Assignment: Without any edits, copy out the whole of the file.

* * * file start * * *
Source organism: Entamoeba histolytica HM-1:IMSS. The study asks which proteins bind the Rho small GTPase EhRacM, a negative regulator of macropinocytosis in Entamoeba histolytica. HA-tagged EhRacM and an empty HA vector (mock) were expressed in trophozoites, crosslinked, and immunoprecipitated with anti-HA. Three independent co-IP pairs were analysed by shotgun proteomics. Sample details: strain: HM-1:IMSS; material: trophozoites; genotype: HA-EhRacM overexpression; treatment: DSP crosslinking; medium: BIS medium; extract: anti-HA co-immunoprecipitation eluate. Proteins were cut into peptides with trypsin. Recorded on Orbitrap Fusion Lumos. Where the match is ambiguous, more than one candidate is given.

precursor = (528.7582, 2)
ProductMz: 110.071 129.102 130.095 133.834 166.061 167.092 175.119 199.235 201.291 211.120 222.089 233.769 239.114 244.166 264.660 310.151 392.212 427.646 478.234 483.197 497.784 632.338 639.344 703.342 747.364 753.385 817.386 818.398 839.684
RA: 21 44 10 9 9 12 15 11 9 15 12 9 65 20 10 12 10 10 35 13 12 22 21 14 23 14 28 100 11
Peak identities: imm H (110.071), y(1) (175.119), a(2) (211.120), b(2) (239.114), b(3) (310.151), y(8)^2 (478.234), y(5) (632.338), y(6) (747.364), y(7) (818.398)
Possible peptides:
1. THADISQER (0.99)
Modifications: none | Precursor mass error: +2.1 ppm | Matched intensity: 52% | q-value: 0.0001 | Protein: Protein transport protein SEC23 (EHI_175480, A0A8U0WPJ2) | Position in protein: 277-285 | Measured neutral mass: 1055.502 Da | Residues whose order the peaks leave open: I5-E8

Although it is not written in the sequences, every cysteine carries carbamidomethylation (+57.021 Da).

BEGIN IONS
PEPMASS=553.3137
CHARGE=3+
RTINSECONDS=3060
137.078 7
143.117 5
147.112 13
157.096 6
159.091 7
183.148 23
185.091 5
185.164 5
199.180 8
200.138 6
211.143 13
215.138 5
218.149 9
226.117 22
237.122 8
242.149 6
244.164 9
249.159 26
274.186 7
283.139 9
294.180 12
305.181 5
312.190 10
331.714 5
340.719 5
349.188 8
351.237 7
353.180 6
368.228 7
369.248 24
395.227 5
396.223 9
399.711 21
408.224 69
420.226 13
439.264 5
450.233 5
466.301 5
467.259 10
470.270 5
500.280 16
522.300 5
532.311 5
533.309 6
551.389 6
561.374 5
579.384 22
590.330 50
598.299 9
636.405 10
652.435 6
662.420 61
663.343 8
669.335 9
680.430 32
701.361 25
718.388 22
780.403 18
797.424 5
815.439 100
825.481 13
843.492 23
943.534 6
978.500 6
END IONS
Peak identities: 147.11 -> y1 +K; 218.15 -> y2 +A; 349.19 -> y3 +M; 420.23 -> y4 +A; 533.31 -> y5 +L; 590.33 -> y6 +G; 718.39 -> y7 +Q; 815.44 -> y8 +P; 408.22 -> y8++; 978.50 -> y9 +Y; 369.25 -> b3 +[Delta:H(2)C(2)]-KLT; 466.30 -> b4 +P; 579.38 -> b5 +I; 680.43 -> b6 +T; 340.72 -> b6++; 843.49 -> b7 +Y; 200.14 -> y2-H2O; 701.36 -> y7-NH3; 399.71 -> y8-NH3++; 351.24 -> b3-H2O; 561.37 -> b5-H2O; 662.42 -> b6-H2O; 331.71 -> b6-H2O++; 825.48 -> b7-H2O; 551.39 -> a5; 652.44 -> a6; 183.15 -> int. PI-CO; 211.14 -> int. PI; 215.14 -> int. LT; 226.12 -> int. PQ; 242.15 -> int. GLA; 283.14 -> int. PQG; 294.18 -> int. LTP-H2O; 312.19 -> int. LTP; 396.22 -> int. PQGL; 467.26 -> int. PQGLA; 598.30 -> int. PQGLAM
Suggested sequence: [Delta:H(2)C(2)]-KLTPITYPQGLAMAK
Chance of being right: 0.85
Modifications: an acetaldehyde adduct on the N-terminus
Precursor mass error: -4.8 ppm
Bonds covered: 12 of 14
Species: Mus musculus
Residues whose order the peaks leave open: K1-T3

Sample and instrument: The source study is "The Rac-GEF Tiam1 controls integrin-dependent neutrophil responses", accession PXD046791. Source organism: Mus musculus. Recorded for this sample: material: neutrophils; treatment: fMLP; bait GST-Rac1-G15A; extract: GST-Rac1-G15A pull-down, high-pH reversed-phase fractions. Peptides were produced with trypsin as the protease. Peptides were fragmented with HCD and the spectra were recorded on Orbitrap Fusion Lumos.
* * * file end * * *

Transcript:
Source organism: Entamoeba histolytica HM-1:IMSS. The study asks which proteins bind the Rho small GTPase EhRacM, a negative regulator of macropinocytosis in Entamoeba histolytica. HA-tagged EhRacM and an empty HA vector (mock) were expressed in trophozoites, crosslinked, and immunoprecipitated with anti-HA. Three independent co-IP pairs were analysed by shotgun proteomics. Sample details: strain: HM-1:IMSS; material: trophozoites; genotype: HA-EhRacM overexpression; treatment: DSP crosslinking; medium: BIS medium; extract: anti-HA co-immunoprecipitation eluate. Proteins were cut into peptides with trypsin. Recorded on Orbitrap Fusion Lumos. Where the match is ambiguous, more than one candidate is given.

precursor = (528.7582, 2)
ProductMz: 110.071 129.102 130.095 133.834 166.061 167.092 175.119 199.235 201.291 211.120 222.089 233.769 239.114 244.166 264.660 310.151 392.212 427.646 478.234 483.197 497.784 632.338 639.344 703.342 747.364 753.385 817.386 818.398 839.684
RA: 21 44 10 9 9 12 15 11 9 15 12 9 65 20 10 12 10 10 35 13 12 22 21 14 23 14 28 100 11
Peak identities: imm H (110.071), y(1) (175.119), a(2) (211.120), b(2) (239.114), b(3) (310.151), y(8)^2 (478.234), y(5) (632.338), y(6) (747.364), y(7) (818.398)
Possible peptides:
1. THADISQER (0.99)
Modifications: none | Precursor mass error: +2.1 ppm | Matched intensity: 52% | q-value: 0.0001 | Protein: Protein transport protein SEC23 (EHI_175480, A0A8U0WPJ2) | Position in protein: 277-285 | Measured neutral mass: 1055.502 Da | Residues whose order the peaks leave open: I5-E8

Although it is not written in the sequences, every cysteine carries carbamidomethylation (+57.021 Da).

BEGIN IONS
PEPMASS=553.3137
CHARGE=3+
RTINSECONDS=3060
137.078 7
143.117 5
147.112 13
157.096 6
159.091 7
183.148 23
185.091 5
185.164 5
199.180 8
200.138 6
211.143 13
215.138 5
218.149 9
226.117 22
237.122 8
242.149 6
244.164 9
249.159 26
274.186 7
283.139 9
294.180 12
305.181 5
312.190 10
331.714 5
340.719 5
349.188 8
351.237 7
353.180 6
368.228 7
369.248 24
395.227 5
396.223 9
399.711 21
408.224 69
420.226 13
439.264 5
450.233 5
466.301 5
467.259 10
470.270 5
500.280 16
522.300 5
532.311 5
533.309 6
551.389 6
561.374 5
579.384 22
590.330 50
598.299 9
636.405 10
652.435 6
662.420 61
663.343 8
669.335 9
680.430 32
701.361 25
718.388 22
780.403 18
797.424 5
815.439 100
825.481 13
843.492 23
943.534 6
978.500 6
END IONS
Peak identities: 147.11 -> y1 +K; 218.15 -> y2 +A; 349.19 -> y3 +M; 420.23 -> y4 +A; 533.31 -> y5 +L; 590.33 -> y6 +G; 718.39 -> y7 +Q; 815.44 -> y8 +P; 408.22 -> y8++; 978.50 -> y9 +Y; 369.25 -> b3 +[Delta:H(2)C(2)]-KLT; 466.30 -> b4 +P; 579.38 -> b5 +I; 680.43 -> b6 +T; 340.72 -> b6++; 843.49 -> b7 +Y; 200.14 -> y2-H2O; 701.36 -> y7-NH3; 399.71 -> y8-NH3++; 351.24 -> b3-H2O; 561.37 -> b5-H2O; 662.42 -> b6-H2O; 331.71 -> b6-H2O++; 825.48 -> b7-H2O; 551.39 -> a5; 652.44 -> a6; 183.15 -> int. PI-CO; 211.14 -> int. PI; 215.14 -> int. LT; 226.12 -> int. PQ; 242.15 -> int. GLA; 283.14 -> int. PQG; 294.18 -> int. LTP-H2O; 312.19 -> int. LTP; 396.22 -> int. PQGL; 467.26 -> int. PQGLA; 598.30 -> int. PQGLAM
Suggested sequence: [Delta:H(2)C(2)]-KLTPITYPQGLAMAK
Chance of being right: 0.85
Modifications: an acetaldehyde adduct on the N-terminus
Precursor mass error: -4.8 ppm
Bonds covered: 12 of 14
Species: Mus musculus
Residues whose order the peaks leave open: K1-T3

Sample and instrument: The source study is "The Rac-GEF Tiam1 controls integrin-dependent neutrophil responses", accession PXD046791. Source organism: Mus musculus. Recorded for this sample: material: neutrophils; treatment: fMLP; bait GST-Rac1-G15A; extract: GST-Rac1-G15A pull-down, high-pH reversed-phase fractions. Peptides were produced with trypsin as the protease. Peptides were fragmented with HCD and the spectra were recorded on Orbitrap Fusion Lumos.